• TheoremThe expected depth of tree needed to insert N random elements in to an initially empty binary search tree is O(N log N) for N>=1. Balanced Binary Search Tree ( AVL Tree )

The difference of depth between any terminal node in a binary tree should be at most 1.

• AVL Tree is a BST which satisfies the balance condition. 1. Must be easy to maintain.2. Depth of tree is O(log N).

• How to implement it ?• Reshape the AVL tree if the depth difference is more than 1.

• Rotation • Single Rotation • Double Rotation • Height of empty AVL tree = -1 (Purely Mathematical assumption)

• Definition of Balance Condition• For “every” node in AVL tree, height of left and right sub tree can differ by at most 1. Ex: • To maintain balance condition we require additional operations after inserting or deleting a node.

• Note: Height information is kept for each node. After each insert operation, update the height of all the nodes from new inserted node to root node.

• Note: The min no. of nodes in an AVL tree of height “h” is S(h).• S(h) = S(h-1)+S(h-2)+1• Ex: S(0)=1; S(1)=2; S(2)=4; S(4)=12; S(5)=20• All the tree operations = O(log n)• To maintain AVL tree condition after each of insert or delete

operations we need to perform Rotations. Insertion Operation: If you want to insert 6 into above AVL tree the newly inserted node will be leaf node. • The above tree is not an AVL tree as node 8 violates the condition and height is not balanced.

So, we need to rotate. • Note: After one insertion only nodes that are on the path from the

insertion point to the root might have their balance altered.

• Inserted node to root : update the balancing info.• α : node that must be rebalanced• Case 1: Insertion into the left sub tree of the left child of α• Case 2: Insertion into the right sub tree of left child of α• Case 3: Insertion into the left sub tree of right child of α• Case 4: Insertion into the right sub tree of right child of α Types of rotation: • Single Rotation: Case 1 and Case 4• Double rotation: Case 2 and Case 3.Case 1: K2 is alpha. So perform single rotation. Case 4: After single rotation (counter-clock wise) Case 3 – Double rotation Case 2 – Double rotation Upon the 1st rotation we get the following tree.  To understand the double rotation consider for example tree where we insert 5.But upon such action height violation occur at the node 8.  But this tree is also not balanced we get a violation at node 4.So single rotation does not work here and hence we have to use double rotation for the tree. After double rotation we get tree as below. SPLAY TREEIt is a special case of Binary Search Tree and splay tree ≠ balanced Binary Search Tree.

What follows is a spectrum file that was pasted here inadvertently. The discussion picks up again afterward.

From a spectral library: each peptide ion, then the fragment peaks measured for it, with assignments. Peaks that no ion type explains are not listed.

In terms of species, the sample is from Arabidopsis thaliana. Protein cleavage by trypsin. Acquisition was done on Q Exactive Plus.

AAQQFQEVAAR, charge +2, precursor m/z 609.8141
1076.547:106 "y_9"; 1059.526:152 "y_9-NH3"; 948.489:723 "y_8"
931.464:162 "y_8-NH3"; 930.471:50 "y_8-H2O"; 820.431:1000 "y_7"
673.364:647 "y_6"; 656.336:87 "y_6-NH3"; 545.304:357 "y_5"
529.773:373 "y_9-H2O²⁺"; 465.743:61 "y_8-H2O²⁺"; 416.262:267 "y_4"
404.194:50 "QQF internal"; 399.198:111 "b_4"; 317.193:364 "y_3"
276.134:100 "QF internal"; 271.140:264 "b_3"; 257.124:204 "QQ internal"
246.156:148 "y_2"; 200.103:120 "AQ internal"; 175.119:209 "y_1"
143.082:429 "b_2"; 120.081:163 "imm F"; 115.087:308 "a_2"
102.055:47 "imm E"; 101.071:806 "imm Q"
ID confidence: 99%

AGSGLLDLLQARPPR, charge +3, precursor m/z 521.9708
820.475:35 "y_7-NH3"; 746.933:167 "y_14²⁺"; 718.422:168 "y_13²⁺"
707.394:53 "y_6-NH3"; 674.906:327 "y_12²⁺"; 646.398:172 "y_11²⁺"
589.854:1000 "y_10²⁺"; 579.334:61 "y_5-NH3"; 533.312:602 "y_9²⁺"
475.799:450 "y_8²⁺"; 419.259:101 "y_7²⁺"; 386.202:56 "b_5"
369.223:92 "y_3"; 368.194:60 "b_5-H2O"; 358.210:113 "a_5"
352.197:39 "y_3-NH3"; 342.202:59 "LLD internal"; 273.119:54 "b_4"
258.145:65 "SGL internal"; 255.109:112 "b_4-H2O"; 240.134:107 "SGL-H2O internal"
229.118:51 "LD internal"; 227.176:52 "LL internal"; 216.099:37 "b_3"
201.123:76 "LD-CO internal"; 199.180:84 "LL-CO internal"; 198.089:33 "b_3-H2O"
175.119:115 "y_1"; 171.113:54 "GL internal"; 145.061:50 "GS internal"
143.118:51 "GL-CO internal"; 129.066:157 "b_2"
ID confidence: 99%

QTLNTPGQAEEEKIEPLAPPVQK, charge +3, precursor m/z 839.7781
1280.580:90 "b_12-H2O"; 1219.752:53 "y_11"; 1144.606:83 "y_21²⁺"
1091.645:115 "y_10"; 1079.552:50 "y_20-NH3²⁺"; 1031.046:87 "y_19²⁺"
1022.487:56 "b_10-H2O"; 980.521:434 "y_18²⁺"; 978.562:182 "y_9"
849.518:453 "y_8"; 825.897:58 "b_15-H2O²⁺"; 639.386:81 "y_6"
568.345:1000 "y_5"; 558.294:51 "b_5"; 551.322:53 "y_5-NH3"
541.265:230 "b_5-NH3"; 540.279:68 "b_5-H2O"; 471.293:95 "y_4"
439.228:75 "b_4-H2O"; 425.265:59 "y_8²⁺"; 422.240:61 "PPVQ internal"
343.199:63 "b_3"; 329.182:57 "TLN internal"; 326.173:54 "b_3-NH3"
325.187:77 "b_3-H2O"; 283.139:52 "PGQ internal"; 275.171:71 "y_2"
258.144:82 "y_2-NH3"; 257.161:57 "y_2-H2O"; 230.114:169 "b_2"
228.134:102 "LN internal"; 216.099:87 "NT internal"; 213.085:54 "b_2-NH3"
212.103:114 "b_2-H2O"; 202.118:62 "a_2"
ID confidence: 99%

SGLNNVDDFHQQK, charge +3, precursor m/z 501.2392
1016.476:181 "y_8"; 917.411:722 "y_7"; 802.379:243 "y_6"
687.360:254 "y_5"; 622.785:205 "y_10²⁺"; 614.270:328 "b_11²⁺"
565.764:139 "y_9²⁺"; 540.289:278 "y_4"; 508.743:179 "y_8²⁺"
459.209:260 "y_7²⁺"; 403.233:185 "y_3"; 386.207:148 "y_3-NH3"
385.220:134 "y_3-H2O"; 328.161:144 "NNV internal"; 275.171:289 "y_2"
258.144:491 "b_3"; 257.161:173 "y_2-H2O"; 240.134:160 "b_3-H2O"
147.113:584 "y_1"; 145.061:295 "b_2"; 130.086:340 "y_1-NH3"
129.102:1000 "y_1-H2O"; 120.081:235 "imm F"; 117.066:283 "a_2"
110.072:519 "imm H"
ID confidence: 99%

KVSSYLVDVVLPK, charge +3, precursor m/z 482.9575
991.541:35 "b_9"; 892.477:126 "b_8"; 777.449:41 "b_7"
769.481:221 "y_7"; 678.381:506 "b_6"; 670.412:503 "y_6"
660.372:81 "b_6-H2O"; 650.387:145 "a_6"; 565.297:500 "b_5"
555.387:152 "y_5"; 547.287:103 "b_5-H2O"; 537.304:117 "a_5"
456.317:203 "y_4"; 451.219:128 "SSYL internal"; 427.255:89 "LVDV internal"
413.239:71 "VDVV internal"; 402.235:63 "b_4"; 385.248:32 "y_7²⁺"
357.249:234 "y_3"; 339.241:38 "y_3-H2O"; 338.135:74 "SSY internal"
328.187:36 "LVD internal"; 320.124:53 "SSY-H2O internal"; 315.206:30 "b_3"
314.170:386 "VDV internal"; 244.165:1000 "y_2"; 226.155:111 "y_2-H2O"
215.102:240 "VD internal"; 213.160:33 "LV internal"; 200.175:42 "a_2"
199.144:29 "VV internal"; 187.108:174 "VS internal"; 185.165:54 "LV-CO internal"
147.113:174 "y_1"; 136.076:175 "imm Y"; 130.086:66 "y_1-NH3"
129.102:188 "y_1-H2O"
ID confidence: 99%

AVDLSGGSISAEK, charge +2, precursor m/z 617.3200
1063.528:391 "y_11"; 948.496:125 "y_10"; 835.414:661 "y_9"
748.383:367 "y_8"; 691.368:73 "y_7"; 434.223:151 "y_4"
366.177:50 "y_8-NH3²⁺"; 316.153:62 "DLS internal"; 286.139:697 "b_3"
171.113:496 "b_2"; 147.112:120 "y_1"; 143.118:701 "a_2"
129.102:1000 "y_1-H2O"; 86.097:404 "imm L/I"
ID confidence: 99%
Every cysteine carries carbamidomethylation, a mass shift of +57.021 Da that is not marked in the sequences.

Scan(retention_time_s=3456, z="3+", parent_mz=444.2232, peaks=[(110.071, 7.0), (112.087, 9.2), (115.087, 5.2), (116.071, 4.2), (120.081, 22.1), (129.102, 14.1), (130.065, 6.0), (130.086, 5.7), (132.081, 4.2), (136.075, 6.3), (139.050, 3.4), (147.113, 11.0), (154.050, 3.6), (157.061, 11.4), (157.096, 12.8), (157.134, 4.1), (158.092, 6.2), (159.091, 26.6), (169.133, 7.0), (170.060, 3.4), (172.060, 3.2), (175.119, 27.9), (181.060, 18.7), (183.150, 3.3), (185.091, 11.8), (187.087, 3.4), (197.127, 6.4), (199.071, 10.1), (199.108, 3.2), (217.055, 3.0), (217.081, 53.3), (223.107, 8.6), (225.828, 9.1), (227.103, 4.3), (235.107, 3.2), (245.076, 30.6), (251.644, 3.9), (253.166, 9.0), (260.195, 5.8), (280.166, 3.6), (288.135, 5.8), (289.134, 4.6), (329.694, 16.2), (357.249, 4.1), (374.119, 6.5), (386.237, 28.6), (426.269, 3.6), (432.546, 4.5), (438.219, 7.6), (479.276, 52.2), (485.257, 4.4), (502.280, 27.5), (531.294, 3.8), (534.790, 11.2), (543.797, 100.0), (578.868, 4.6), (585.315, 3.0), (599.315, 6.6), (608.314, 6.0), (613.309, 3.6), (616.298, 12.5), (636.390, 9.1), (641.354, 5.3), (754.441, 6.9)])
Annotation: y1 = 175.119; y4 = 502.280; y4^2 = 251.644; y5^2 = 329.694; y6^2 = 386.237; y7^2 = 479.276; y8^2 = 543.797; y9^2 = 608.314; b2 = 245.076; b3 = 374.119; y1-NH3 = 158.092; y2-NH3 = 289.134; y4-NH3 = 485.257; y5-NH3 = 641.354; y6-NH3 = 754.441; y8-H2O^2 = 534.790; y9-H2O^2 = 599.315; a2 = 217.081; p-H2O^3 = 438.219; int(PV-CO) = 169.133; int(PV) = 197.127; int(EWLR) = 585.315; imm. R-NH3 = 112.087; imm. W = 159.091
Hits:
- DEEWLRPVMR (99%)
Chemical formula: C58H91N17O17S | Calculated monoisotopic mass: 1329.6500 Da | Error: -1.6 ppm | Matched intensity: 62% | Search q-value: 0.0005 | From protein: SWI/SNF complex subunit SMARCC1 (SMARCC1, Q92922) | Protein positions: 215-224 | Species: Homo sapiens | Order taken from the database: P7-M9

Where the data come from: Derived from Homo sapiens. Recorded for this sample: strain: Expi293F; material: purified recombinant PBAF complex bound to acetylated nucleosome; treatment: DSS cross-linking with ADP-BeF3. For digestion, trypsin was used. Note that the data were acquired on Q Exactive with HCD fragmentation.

* Relatively Simple.* Guarantee that any M Consecutive tree operations starting from an empty BST take

at most O(MlogN).* It does not mean O(logN) for single operation.* This just means O(logN) “amortized” cost per operation.

Idea: After a node is accessed it is pushed to the root by a series of AVL tree rotations.Why?:• Likely to be accessed again in the future ~ Locality.• Does not require the maintenance or height/balance information.  After 1st rotation After 2nd rotation After 3rd rotation After 4th rotation Problem:• Another node might be as deep as tree height.• Ω (M.N) time for sequence of M operations.Method 2: Perform a series of special rotations.• Zig-Zag.• Zig-Zig.• Let X be a (non-root) node on the access path at which we are rotating.Rule:• If the parent of X is the root of the tree, merely rotate X and the root

OTHERWISE X has both a parent and parent which are (P) and (G) respectively. Case 1: Zig Zag Case 2: Zig Zig Delete Operation

1) Accessing the node to be deleted – push up the node to root2) Delete it (root) – two subtrees Tl and Tr.3) Find largest element in Tl – It will be a root with right child of

Tl.4) Tr will be the right subtree of the root. B-Tree (M and L)

= Reduce the number of disc access time

M-ary search Tree

• M-way branches• M-1 keys• Maintain M-ary search tree is balanced Properties of B-Tree

1. Data items are stored at leaves.2. Non-leaf nodes store up to (M-1) keys

Keyi represents the smallest key in subtree (i + 1)

3. Root is either a leaf or has between two & M children4. All non-leaf nodes(except root) rhave between “[M/2] & M” children5. All leaves are at the same depth & have between [L/2] & L children for same L eg.    eg. deletion eg.

Assume that one block = 8192bytes = 8K each key = 32bytes link = 4bytes

32(M-1)+4M <= 8192M=228

L value?

8192/record size(256byte) = 32records/leaf 10 million records

1. Each leaf has between 16 & 32 records2. Each internal node(except root) at least 114 branches

10,000,000 / 16 = 625,000 leaves (worst case)

Worst case, depth of B-Tree?

Log11410,000,000